Management Harassment at the Workplace

Most people have heard of sexual harassment, but harassment based on any protected characteristic — such as race or religion — is also illegal.

Most employees have heard of sexual harassment, but harassment based on other protected characteristics is also against the law. If you are being harassed by a manager or supervisor because of your race, disability, or age, for example, you may also have a valid legal claim against your employer.

What Is Harassment?

Harassment is offensive, unwelcome conduct — whether words, actions, gestures, or visual displays (like posted cartoons or pornography) — that is so severe or pervasive that it affects the terms and conditions of the victim’s employment. Legally, harassment is a form of discrimination: It is illegal only if based on a person’s race, gender, age, disability, or other characteristic.

Sexual harassment gets the most publicity, but harassment can be based on other characteristics too. For example, a manager who teases an employee about her disability, calls her names, and excludes her from workplace meetings and social events may be guilty of harassment. Similarly, a supervisor who calls an older employee “gramps” and “old-timer,” jokes about his “senior moments,” and passes him up for promotion because of his age may be committing harassment.

Liability Rules for Harassment By Managers

Harassment can be committed by managers, coworkers, or even third parties, such as clients, customers, or contractors. (For more, see What Is Third Party Sexual Harassment?)

Generally, the employer is legally responsible only for harassment it knows about. For example, if an employee is being harassed by coworkers or a client, but never reports the harassment, the employer won’t be liable unless it finds out about the harassment in some other way (for instance, because executives overhear the harassment while touring the department).

However, when a manager is the harasser, the rules are different. If the employee is subjected to a “tangible employment action” due to the harassment, the company will be liable. For example, if a supervisor refuses to promote an employee unless she goes on a date with him, of subjects an employee to discipline or cuts his hours because of his religious beliefs, those are negative job actions that make the employer legally liable. The logic behind this rule is simply that the company can act only through its managers, and has to be legally liable if those actions result in demotion, transfer, or other negative job actions.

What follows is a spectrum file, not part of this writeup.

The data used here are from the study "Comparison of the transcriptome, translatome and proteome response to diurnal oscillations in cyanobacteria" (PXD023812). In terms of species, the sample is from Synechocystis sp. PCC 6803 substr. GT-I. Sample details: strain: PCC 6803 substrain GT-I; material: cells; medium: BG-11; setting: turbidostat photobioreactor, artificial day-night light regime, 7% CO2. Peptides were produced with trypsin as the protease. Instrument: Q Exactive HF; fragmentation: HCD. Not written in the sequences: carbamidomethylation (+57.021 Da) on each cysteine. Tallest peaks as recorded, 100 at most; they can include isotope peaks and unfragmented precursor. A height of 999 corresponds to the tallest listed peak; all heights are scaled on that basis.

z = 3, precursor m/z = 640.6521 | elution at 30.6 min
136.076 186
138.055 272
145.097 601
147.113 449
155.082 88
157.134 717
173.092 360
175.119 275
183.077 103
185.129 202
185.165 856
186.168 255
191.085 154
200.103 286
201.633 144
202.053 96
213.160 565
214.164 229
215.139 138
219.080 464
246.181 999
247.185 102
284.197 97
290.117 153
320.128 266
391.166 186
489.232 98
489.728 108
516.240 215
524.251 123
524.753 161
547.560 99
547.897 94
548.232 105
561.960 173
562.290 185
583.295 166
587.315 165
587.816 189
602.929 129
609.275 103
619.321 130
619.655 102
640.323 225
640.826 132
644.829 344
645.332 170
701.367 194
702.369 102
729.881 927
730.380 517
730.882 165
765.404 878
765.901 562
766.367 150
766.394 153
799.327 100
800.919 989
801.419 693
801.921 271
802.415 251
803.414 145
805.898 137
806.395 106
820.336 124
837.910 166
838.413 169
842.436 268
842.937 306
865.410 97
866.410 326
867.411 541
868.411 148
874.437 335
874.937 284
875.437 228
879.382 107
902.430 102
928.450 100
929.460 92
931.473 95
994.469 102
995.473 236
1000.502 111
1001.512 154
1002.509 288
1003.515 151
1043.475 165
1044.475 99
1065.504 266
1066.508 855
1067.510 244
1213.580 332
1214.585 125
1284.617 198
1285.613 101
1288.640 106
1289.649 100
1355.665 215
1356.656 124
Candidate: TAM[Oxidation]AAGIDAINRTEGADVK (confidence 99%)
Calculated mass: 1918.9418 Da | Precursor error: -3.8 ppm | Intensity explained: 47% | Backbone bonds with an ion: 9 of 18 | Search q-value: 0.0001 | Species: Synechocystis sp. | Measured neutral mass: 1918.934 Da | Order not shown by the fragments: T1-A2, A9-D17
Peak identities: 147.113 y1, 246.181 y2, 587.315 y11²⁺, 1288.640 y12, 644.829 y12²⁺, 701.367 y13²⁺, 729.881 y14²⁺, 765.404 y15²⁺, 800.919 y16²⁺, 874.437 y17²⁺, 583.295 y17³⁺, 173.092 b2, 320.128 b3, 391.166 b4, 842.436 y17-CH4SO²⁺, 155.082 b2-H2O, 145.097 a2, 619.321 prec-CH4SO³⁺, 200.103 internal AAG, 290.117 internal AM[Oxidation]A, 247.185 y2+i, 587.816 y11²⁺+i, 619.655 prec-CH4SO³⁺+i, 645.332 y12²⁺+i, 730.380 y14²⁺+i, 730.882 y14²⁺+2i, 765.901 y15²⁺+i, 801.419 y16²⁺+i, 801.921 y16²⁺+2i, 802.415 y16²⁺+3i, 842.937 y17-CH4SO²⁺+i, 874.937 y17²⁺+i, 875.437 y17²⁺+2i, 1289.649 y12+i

If an employee is not subjected to a negative job action of this kind, the company will be liable only it knows about the harassment. For example, if an employee’s manager teases her about her national origin and calls her names, but doesn’t demote, discipline. or otherwise take negative action against her, the company will be liable only if the employee reports the harassment or the company finds out about it in some other way.

If You’re Facing Management Harassment

If your manager is harassing you based on a protected characteristic, there are two things you should do: Consult with an experienced employment lawyer, and make an internal complaint of harassment to your company. A lawyer can assess the facts and let you know whether you have a strong claim. A lawyer can also help you navigate the company’s investigation, gather evidence, and decide how best to protect your rights. Whether or not you talk to a lawyer, however, you should report the harassment within your company. As you can see from the discussion above, your company may not be liable for the harassment unless you file a complaint. On a practical level, the company can’t do anything to stop the harassment and remedy the situation until it knows about the problem.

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